Co-author Dr Tiago Botelho, of UEA’s Norwich Business School, said: “Although the study confirms that government intervention to support angel investment can have a positive impact, different types of intervention appeal to different types of business angel, with implications for their effectiveness. The design of incentives also influences their effectiveness.

“Our evidence shows that the objective of expanding the number of active business angels, for example increasing the number of emerging and novice angels, requires different measures from the objective of encouraging existing and active investors to increase their investment activity.

“Other countries can learn from the Portuguese experience in relation to the types of interventions that have the highest and lowest levels of take-up, the link between the design and the take-up of incentives, and types of intervention that should be considered but have not been implemented in Portugal.”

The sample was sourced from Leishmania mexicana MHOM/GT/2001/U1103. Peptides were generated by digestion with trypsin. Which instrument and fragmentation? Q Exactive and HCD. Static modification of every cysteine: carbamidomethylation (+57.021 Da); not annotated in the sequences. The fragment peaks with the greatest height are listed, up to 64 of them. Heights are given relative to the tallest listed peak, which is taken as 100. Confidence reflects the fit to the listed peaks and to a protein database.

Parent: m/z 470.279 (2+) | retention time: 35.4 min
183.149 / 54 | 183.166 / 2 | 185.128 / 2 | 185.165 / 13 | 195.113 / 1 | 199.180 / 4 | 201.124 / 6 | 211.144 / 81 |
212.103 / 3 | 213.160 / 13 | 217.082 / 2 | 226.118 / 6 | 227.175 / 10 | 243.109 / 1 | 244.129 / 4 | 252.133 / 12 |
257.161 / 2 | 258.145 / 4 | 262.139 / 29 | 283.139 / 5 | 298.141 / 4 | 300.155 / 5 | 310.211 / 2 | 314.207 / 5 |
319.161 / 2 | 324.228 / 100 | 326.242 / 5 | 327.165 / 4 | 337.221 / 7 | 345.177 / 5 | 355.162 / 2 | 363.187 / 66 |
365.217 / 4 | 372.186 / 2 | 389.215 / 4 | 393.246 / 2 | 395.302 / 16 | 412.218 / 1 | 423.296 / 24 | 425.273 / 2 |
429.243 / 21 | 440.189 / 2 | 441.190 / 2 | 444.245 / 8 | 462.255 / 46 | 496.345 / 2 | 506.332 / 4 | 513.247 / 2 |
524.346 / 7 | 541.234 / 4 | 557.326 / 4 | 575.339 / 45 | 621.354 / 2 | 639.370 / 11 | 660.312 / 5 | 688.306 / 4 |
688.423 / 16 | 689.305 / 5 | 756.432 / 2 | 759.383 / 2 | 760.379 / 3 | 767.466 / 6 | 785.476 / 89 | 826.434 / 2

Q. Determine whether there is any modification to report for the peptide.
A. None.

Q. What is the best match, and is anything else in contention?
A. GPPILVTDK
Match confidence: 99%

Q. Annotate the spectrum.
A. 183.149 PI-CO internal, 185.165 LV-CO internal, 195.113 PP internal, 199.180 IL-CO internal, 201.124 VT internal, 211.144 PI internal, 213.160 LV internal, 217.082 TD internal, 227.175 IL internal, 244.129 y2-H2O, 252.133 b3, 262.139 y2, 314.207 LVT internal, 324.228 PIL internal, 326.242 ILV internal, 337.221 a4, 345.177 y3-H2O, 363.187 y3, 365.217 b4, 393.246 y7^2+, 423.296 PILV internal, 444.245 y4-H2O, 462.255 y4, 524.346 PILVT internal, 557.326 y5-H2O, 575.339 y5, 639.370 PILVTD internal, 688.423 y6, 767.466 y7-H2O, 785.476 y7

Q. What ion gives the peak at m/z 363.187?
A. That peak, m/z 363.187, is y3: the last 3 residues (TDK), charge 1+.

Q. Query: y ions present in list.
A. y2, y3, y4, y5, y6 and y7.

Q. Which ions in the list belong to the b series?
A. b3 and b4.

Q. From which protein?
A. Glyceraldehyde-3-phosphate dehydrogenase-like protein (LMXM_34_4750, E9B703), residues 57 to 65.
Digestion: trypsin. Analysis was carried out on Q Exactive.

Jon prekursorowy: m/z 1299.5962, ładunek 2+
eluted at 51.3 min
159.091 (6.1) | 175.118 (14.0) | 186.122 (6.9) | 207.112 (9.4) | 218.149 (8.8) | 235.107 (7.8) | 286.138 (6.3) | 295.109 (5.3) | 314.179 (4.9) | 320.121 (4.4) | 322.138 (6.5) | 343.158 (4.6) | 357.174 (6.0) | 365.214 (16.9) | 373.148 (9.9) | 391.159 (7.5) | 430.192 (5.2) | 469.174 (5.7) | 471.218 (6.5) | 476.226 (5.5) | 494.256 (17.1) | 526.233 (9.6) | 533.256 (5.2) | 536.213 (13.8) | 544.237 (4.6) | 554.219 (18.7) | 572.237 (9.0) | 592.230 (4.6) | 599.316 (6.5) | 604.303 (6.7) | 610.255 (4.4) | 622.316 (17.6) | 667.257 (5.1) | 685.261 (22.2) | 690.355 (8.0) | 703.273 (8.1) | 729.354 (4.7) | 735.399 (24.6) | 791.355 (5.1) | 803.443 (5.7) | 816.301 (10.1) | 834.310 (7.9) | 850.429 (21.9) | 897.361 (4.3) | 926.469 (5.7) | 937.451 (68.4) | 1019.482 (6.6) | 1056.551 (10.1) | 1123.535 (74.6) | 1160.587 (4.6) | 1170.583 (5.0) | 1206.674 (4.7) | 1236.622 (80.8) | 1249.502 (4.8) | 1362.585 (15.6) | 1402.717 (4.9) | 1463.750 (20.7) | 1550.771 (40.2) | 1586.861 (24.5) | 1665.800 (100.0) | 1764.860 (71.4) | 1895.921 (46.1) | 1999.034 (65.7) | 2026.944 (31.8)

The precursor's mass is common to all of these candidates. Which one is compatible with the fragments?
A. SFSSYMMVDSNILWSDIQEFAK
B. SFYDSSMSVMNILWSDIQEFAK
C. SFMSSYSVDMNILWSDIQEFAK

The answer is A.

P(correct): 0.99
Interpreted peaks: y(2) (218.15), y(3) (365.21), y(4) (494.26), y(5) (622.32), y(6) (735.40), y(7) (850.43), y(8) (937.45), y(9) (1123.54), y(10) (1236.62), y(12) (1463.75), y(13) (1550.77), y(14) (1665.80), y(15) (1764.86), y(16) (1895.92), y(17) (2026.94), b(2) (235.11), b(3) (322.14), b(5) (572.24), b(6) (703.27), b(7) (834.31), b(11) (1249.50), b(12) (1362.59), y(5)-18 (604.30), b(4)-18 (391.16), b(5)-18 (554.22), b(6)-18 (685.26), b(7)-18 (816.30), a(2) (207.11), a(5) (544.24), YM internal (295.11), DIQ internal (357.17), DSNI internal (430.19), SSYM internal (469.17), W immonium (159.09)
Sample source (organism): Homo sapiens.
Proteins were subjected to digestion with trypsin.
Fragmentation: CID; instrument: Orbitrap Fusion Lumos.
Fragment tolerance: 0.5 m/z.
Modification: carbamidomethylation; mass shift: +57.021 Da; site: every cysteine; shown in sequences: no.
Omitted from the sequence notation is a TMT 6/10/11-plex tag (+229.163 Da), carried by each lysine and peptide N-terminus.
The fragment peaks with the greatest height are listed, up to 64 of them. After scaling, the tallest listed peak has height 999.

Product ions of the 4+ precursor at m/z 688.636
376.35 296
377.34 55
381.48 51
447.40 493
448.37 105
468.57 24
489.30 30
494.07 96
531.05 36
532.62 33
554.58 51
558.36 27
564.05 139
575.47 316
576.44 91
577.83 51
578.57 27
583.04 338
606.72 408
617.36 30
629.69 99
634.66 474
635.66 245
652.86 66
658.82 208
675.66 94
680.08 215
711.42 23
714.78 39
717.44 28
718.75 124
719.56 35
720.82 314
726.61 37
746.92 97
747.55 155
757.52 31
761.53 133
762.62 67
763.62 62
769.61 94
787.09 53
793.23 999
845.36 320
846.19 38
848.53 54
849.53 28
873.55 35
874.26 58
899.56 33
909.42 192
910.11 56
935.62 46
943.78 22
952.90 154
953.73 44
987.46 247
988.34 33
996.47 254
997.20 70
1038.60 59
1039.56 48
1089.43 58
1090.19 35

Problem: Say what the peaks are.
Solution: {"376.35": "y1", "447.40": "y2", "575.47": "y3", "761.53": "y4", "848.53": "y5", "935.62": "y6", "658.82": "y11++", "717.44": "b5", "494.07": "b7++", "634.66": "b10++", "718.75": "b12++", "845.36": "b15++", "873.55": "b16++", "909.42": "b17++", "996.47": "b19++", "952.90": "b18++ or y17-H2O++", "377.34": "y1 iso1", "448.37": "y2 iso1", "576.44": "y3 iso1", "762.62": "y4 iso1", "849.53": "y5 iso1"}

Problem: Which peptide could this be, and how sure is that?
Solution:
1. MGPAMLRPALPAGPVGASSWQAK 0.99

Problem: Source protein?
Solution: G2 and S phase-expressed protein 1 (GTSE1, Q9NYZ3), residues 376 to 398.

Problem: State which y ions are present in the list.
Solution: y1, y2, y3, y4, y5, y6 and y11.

After family and friends, angel investment is the largest source of external equity financing at the start-up and early growth stages of a business. As well as the provision of capital, business angels also contribute their experience, knowledge, skills and contacts to the ventures in which they invest.

The researchers found that in Portugal, which exited from the bailout in May 2014, business angels continued to invest during the financial crisis. The typical angel made three or four investments, investing between €100,000 and €250,000 each time. Some 80 per cent also stated their intention to invest in the following 12 months, even though the process of economic adjustment was expected to continue and possibly even worsen over this period.

Fiscal incentives had a low take-up rate among business angels, suggesting the need to adjust the current eligibility conditions for tax relief on the amount invested, or replace it with tax re-investment relief, the fiscal measure most highly valued and taken-up by angels.